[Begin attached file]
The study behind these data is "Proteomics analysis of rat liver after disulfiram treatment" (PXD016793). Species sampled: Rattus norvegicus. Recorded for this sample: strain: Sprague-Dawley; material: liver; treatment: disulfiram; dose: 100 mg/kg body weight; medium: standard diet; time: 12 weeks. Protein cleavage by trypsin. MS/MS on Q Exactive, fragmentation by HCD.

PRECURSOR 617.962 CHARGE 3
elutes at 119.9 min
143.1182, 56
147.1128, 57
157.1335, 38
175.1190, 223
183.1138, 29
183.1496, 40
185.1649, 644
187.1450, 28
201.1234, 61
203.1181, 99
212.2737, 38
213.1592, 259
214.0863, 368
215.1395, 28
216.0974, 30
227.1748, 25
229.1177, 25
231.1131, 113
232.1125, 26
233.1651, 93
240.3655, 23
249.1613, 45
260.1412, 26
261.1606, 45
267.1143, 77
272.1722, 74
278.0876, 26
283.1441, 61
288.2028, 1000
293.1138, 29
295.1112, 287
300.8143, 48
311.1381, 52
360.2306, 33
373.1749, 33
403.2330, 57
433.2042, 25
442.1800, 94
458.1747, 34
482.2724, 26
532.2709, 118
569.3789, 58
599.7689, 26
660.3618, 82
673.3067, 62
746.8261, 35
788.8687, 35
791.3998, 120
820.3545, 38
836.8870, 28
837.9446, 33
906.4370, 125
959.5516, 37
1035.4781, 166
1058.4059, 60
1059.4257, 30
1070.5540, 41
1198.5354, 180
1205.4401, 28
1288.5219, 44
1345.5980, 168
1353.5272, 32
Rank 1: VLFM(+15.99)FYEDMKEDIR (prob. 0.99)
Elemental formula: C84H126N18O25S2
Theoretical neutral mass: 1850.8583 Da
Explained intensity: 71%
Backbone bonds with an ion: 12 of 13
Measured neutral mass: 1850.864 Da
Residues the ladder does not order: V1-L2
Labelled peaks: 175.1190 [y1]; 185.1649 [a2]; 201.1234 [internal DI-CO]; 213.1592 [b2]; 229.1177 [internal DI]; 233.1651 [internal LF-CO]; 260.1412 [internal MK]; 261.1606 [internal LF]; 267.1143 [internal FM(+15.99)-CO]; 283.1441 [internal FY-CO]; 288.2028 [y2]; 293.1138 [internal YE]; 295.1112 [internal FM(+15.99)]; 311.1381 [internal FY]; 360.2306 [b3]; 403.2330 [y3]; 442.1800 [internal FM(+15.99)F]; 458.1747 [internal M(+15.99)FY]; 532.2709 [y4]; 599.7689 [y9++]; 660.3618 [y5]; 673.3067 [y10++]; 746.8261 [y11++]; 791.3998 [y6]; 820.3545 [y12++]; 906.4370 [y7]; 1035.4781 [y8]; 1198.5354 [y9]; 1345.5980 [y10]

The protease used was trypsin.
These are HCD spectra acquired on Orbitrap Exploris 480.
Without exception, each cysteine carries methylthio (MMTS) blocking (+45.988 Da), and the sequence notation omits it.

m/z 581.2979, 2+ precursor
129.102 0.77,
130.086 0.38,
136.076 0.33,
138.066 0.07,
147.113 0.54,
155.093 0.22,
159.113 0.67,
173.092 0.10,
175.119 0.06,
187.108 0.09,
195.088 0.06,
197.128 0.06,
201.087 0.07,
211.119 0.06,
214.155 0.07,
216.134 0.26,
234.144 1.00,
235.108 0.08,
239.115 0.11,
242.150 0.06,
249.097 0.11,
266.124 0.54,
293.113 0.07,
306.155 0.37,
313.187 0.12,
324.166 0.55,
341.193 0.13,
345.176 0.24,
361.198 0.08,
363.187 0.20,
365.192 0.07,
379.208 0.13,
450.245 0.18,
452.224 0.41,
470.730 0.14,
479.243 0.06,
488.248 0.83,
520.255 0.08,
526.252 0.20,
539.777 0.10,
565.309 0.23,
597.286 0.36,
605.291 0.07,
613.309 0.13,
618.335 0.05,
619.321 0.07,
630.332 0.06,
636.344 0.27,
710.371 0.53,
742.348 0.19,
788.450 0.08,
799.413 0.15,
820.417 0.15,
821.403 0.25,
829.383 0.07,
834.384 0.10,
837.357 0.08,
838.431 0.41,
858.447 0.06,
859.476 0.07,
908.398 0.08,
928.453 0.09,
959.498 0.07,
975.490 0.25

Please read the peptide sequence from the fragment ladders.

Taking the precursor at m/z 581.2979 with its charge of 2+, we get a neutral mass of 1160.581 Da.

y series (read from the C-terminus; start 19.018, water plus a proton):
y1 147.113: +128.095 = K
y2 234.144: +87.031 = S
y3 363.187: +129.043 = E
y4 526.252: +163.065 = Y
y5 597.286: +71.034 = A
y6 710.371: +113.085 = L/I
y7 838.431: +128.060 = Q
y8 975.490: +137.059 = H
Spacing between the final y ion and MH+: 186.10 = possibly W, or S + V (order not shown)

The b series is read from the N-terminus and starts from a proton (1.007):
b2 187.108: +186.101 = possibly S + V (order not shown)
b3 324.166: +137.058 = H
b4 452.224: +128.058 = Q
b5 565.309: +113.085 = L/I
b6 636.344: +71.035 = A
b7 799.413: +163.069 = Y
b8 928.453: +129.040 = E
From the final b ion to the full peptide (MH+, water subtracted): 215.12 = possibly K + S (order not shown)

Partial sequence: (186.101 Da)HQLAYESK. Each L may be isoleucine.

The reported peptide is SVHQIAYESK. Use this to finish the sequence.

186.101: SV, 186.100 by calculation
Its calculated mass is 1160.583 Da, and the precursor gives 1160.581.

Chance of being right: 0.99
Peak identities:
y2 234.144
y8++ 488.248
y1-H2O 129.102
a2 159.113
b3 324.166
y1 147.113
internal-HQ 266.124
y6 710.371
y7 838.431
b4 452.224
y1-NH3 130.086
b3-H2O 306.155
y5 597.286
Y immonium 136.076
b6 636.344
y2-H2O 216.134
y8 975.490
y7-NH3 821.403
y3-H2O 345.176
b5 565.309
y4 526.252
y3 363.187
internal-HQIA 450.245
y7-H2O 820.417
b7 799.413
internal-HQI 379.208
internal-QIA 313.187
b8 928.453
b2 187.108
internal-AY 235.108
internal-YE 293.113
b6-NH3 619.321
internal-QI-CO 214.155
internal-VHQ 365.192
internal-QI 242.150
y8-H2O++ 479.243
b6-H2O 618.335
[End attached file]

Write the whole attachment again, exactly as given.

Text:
The study behind these data is "Proteomics analysis of rat liver after disulfiram treatment" (PXD016793). Species sampled: Rattus norvegicus. Recorded for this sample: strain: Sprague-Dawley; material: liver; treatment: disulfiram; dose: 100 mg/kg body weight; medium: standard diet; time: 12 weeks. Protein cleavage by trypsin. MS/MS on Q Exactive, fragmentation by HCD.

PRECURSOR 617.962 CHARGE 3
elutes at 119.9 min
143.1182, 56
147.1128, 57
157.1335, 38
175.1190, 223
183.1138, 29
183.1496, 40
185.1649, 644
187.1450, 28
201.1234, 61
203.1181, 99
212.2737, 38
213.1592, 259
214.0863, 368
215.1395, 28
216.0974, 30
227.1748, 25
229.1177, 25
231.1131, 113
232.1125, 26
233.1651, 93
240.3655, 23
249.1613, 45
260.1412, 26
261.1606, 45
267.1143, 77
272.1722, 74
278.0876, 26
283.1441, 61
288.2028, 1000
293.1138, 29
295.1112, 287
300.8143, 48
311.1381, 52
360.2306, 33
373.1749, 33
403.2330, 57
433.2042, 25
442.1800, 94
458.1747, 34
482.2724, 26
532.2709, 118
569.3789, 58
599.7689, 26
660.3618, 82
673.3067, 62
746.8261, 35
788.8687, 35
791.3998, 120
820.3545, 38
836.8870, 28
837.9446, 33
906.4370, 125
959.5516, 37
1035.4781, 166
1058.4059, 60
1059.4257, 30
1070.5540, 41
1198.5354, 180
1205.4401, 28
1288.5219, 44
1345.5980, 168
1353.5272, 32
Rank 1: VLFM(+15.99)FYEDMKEDIR (prob. 0.99)
Elemental formula: C84H126N18O25S2
Theoretical neutral mass: 1850.8583 Da
Explained intensity: 71%
Backbone bonds with an ion: 12 of 13
Measured neutral mass: 1850.864 Da
Residues the ladder does not order: V1-L2
Labelled peaks: 175.1190 [y1]; 185.1649 [a2]; 201.1234 [internal DI-CO]; 213.1592 [b2]; 229.1177 [internal DI]; 233.1651 [internal LF-CO]; 260.1412 [internal MK]; 261.1606 [internal LF]; 267.1143 [internal FM(+15.99)-CO]; 283.1441 [internal FY-CO]; 288.2028 [y2]; 293.1138 [internal YE]; 295.1112 [internal FM(+15.99)]; 311.1381 [internal FY]; 360.2306 [b3]; 403.2330 [y3]; 442.1800 [internal FM(+15.99)F]; 458.1747 [internal M(+15.99)FY]; 532.2709 [y4]; 599.7689 [y9++]; 660.3618 [y5]; 673.3067 [y10++]; 746.8261 [y11++]; 791.3998 [y6]; 820.3545 [y12++]; 906.4370 [y7]; 1035.4781 [y8]; 1198.5354 [y9]; 1345.5980 [y10]

The protease used was trypsin.
These are HCD spectra acquired on Orbitrap Exploris 480.
Without exception, each cysteine carries methylthio (MMTS) blocking (+45.988 Da), and the sequence notation omits it.

m/z 581.2979, 2+ precursor
129.102 0.77,
130.086 0.38,
136.076 0.33,
138.066 0.07,
147.113 0.54,
155.093 0.22,
159.113 0.67,
173.092 0.10,
175.119 0.06,
187.108 0.09,
195.088 0.06,
197.128 0.06,
201.087 0.07,
211.119 0.06,
214.155 0.07,
216.134 0.26,
234.144 1.00,
235.108 0.08,
239.115 0.11,
242.150 0.06,
249.097 0.11,
266.124 0.54,
293.113 0.07,
306.155 0.37,
313.187 0.12,
324.166 0.55,
341.193 0.13,
345.176 0.24,
361.198 0.08,
363.187 0.20,
365.192 0.07,
379.208 0.13,
450.245 0.18,
452.224 0.41,
470.730 0.14,
479.243 0.06,
488.248 0.83,
520.255 0.08,
526.252 0.20,
539.777 0.10,
565.309 0.23,
597.286 0.36,
605.291 0.07,
613.309 0.13,
618.335 0.05,
619.321 0.07,
630.332 0.06,
636.344 0.27,
710.371 0.53,
742.348 0.19,
788.450 0.08,
799.413 0.15,
820.417 0.15,
821.403 0.25,
829.383 0.07,
834.384 0.10,
837.357 0.08,
838.431 0.41,
858.447 0.06,
859.476 0.07,
908.398 0.08,
928.453 0.09,
959.498 0.07,
975.490 0.25

Please read the peptide sequence from the fragment ladders.

Taking the precursor at m/z 581.2979 with its charge of 2+, we get a neutral mass of 1160.581 Da.

y series (read from the C-terminus; start 19.018, water plus a proton):
y1 147.113: +128.095 = K
y2 234.144: +87.031 = S
y3 363.187: +129.043 = E
y4 526.252: +163.065 = Y
y5 597.286: +71.034 = A
y6 710.371: +113.085 = L/I
y7 838.431: +128.060 = Q
y8 975.490: +137.059 = H
Spacing between the final y ion and MH+: 186.10 = possibly W, or S + V (order not shown)

The b series is read from the N-terminus and starts from a proton (1.007):
b2 187.108: +186.101 = possibly S + V (order not shown)
b3 324.166: +137.058 = H
b4 452.224: +128.058 = Q
b5 565.309: +113.085 = L/I
b6 636.344: +71.035 = A
b7 799.413: +163.069 = Y
b8 928.453: +129.040 = E
From the final b ion to the full peptide (MH+, water subtracted): 215.12 = possibly K + S (order not shown)

Partial sequence: (186.101 Da)HQLAYESK. Each L may be isoleucine.

The reported peptide is SVHQIAYESK. Use this to finish the sequence.

186.101: SV, 186.100 by calculation
Its calculated mass is 1160.583 Da, and the precursor gives 1160.581.

Chance of being right: 0.99
Peak identities:
y2 234.144
y8++ 488.248
y1-H2O 129.102
a2 159.113
b3 324.166
y1 147.113
internal-HQ 266.124
y6 710.371
y7 838.431
b4 452.224
y1-NH3 130.086
b3-H2O 306.155
y5 597.286
Y immonium 136.076
b6 636.344
y2-H2O 216.134
y8 975.490
y7-NH3 821.403
y3-H2O 345.176
b5 565.309
y4 526.252
y3 363.187
internal-HQIA 450.245
y7-H2O 820.417
b7 799.413
internal-HQI 379.208
internal-QIA 313.187
b8 928.453
b2 187.108
internal-AY 235.108
internal-YE 293.113
b6-NH3 619.321
internal-QI-CO 214.155
internal-VHQ 365.192
internal-QI 242.150
y8-H2O++ 479.243
b6-H2O 618.335